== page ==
Youth in Action

Students March with Striking Janitors


LOS ANGELES-In April, approximately 10,000 janitors in LA county were on strike. Youth for Socialist Action (YSA) has been as active as possible supporting the strike. YSA members marched with the janitors on several occasions.

There were some amazing marches. It’s so beautiful to watch workers realize the power that they hold. In one march thousands of workers demanding a better life shut down one of the busiest streets in Los Angeles.

We’ve helped collect money for the strike, and we’ve used that money to purchase food for the striking janitors and their families.

Though the money we raised wasn’t a large amount, our help was greatly appreciated. We’ve spoken with union organizers, and with striking janitors. Our faces are familiar ones to quite a few people. As Socialist Action and the YSA grow, we will have a stronger presence at labor movements in the city.

This has been a remarkable few weeks for the working class of Los Angeles. The janitors are known to almost everyone in the United States, and have the support of a majority of the population. It seems the janitors are on their way to a partial victory. Management is cracking to the demands of labor, and this truly is an inspiration to the working class all over this country.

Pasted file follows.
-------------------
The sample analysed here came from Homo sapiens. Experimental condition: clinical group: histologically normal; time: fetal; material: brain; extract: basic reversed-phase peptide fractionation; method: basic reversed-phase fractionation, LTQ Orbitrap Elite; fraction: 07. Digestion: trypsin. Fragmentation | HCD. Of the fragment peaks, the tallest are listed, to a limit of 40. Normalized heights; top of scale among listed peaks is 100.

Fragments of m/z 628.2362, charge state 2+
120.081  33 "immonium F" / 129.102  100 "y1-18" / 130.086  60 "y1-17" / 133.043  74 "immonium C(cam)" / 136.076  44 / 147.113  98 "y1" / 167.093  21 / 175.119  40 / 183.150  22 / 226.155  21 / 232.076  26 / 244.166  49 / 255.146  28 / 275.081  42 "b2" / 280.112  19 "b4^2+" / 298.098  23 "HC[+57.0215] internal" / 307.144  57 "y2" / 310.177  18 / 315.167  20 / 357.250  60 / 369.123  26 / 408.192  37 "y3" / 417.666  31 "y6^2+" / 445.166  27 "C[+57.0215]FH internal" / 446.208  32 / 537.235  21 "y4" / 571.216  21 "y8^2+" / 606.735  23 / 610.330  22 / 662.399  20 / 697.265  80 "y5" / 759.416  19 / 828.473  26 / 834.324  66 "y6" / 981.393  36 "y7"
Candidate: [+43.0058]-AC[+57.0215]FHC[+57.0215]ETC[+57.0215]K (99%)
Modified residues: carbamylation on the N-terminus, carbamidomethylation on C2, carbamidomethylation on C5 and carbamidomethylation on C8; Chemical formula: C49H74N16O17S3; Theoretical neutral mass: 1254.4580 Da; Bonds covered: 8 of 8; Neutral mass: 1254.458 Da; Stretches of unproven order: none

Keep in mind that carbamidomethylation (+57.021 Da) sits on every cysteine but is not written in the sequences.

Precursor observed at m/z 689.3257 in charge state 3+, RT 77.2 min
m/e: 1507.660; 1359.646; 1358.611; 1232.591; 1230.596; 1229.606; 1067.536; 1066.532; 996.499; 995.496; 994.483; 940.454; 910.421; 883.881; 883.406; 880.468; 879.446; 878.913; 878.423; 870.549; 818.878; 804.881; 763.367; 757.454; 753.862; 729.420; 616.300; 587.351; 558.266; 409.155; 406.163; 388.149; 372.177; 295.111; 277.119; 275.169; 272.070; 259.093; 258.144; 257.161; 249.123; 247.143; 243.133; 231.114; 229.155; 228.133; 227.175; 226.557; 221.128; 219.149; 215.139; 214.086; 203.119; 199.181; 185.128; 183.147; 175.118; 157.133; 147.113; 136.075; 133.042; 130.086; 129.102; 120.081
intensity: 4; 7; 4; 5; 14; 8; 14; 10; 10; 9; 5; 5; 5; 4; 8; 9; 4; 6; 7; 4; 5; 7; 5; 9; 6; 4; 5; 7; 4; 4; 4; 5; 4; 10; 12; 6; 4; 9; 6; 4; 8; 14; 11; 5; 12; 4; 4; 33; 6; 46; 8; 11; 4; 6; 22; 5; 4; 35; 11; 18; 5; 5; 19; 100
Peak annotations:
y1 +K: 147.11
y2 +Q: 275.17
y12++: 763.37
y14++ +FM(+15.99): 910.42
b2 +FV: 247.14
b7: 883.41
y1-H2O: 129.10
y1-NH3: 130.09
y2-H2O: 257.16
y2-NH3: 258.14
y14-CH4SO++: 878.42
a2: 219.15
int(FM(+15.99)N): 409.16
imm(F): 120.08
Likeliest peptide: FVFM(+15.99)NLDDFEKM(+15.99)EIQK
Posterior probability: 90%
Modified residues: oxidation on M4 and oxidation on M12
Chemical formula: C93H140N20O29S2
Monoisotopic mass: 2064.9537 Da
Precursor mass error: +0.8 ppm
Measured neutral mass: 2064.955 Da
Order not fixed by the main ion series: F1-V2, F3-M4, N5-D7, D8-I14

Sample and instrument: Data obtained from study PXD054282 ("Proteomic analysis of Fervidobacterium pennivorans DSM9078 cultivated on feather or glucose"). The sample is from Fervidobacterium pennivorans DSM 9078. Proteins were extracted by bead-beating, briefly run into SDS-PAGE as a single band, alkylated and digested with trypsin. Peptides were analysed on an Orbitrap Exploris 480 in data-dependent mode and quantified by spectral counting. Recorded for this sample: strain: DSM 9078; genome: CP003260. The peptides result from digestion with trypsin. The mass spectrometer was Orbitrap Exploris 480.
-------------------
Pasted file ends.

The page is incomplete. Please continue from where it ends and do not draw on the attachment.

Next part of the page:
Janitors are the invisible workers of this country. But right now they’re being heard. The janitors that clean 70 percent of the office buildings in Los Angeles were on strike.

The janitor’s lives are completely unknown to most people. Late at night, after the office buildings are officially closed, tens of thousands of people begin their workday. For eight hours a night they work with hazardous chemicals cleaning the office buildings of corporate America.